My name is Petras Ražanskas, I have graduated as a BMath at Kaunas University of Technology and now I am going for MMath in the same institution. My main lines of research include artificial intelligence, visual recognition, control systems and robotics, but I deviate to other areas of mathematical expertise every once in a while. During my spare time I am a bassist and the primary music writer in an underground progressive rock band, which is recording their first album right now, which might be out by the end of the year. Also, I am an avid fan of geography. My first venture at on-line maps was Wikimapia project, where my primary areas of work were road and railway systems of Lithuania and, later, Latvia. Sadly, due to a major rift between administration and users, Wikimapia project seems to be an unwelcoming place to stay right now, and from all the alternatives OpenStreetMap seemed to be the best choice.
My goals for the nearest future
I have purchased a GPS device and now I am eagerly waiting for its arrival. It doesn't seem to be much, it costs only 85€, but it should be more than enough for my initial mapping needs. I will concentrate my effort on these areas at first:
- Petrašiūnai is very much the black hole of Kaunas, with only some streets marked, and even those are at very low resolution, looking jagged when one zooms in. I already started some smoothing to the best of my knowledge and what I have collected when I got to play with my friend's GPS, however, these data were very limited (I didn't even know, how to record a trace, so I just wrote down a bunch of coordinates and then used orthogonalization and circularization (where appropriate) tools provided in JOSM to make those points look good).
- I am not quite sure, but it seems that the only trace of public transportation in the map of Kaunas is a bunch of marked bus stops, and no routes have been marked as of yet. When I confirm this, I will take my time and go on all of those routes one by one with my GPS to
- get a better trace for the streets that are in lo-res;
- mark all of the bus stops, their names and other relevant information.
- I am also an avid fan of railways, so I would be more than happy to provide OpenStreetMap with better and smoother depictions of Lithuanian railways from wherever I go by train. I will make sure to take my GPS with me and add the data I collected. I will also collect the traces by going on foot where it's near where I live and when it is actually possible (I don't want to infringe any law by accessing restricted areas of industries or Lithuanian Railways).
What I have already done
Sadly, my imprint on the OpenStreetMap is as of yet very minute, but I plan on working on that, providing quality content from whatever data I collect with my GPS device. For now I have done the following:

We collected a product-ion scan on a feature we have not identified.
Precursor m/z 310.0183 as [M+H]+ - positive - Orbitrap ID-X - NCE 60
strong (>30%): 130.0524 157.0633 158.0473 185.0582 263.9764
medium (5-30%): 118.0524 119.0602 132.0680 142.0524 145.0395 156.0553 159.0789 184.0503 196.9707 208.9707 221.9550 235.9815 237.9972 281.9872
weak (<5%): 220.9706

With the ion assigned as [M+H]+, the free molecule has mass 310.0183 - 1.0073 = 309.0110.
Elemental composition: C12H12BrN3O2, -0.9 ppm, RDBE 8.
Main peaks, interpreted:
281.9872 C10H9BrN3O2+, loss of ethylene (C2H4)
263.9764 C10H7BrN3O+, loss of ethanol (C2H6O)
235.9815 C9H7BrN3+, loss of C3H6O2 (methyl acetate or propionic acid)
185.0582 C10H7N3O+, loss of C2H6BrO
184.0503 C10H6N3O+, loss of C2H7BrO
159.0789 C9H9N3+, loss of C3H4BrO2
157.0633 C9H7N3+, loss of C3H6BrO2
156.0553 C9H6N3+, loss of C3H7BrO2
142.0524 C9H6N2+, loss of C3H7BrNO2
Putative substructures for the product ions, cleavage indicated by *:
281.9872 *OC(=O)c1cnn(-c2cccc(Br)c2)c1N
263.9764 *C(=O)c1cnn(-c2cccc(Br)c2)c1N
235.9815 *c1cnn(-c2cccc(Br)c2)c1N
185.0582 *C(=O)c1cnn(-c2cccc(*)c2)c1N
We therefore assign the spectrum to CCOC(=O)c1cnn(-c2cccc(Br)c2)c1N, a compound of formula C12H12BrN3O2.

- smoothing of marked streets in northeastern Petrašiūnai (using data from my friend's GPS)
- adding Petrašiūnai secondary school with its infrastructure (ditto)
- adding Šilas mall (ditto)
- marking Buriuotojų and Meškeriotojų streets deep in Pažaislis forest (ditto)
- adding bus stops and street crossings in eastern Petrašiūnai (ditto)
This list will be appropriately compressed as it grows to never exceed a sensible length of 20 or so points
How to mark a building my way
The easiest way to mark a building, of course, is to walk around it almost touching the wall, but it has the disadvantage of having half of GPS satellites blocked by the building itself most of the time, thus drastically reducing the precision of the device. What I do to avoid it if there is enough space around the building (that is subjective and depends on the actual height of the building) is I walk some steps away from the building, take a position where I am looking straight along one of the walls and then I walk 20 or more meters directly straight towards that wall. This gives me enough data to find the straight line that the wall of the building lies on. When all of these lines are found, the inner shape they make is the outline of the building. This shape can then be orthogonalized if appropriate and otherwise adjusted to fit the reality more.
Of course, if there are no problems with GPS reception, bothering with this geometric fiddling may be a lot more time consuming than just walking around and then correcting the data in JOSM. You can't beat this kind of linear interpolation technique when the building is not directly accessible though due to other buildings that are blocked with it or a fence in the way.
You are well advised to regard this advice with skepticism, because it comes from my very limited experience, but it is sure to be worked upon in the future.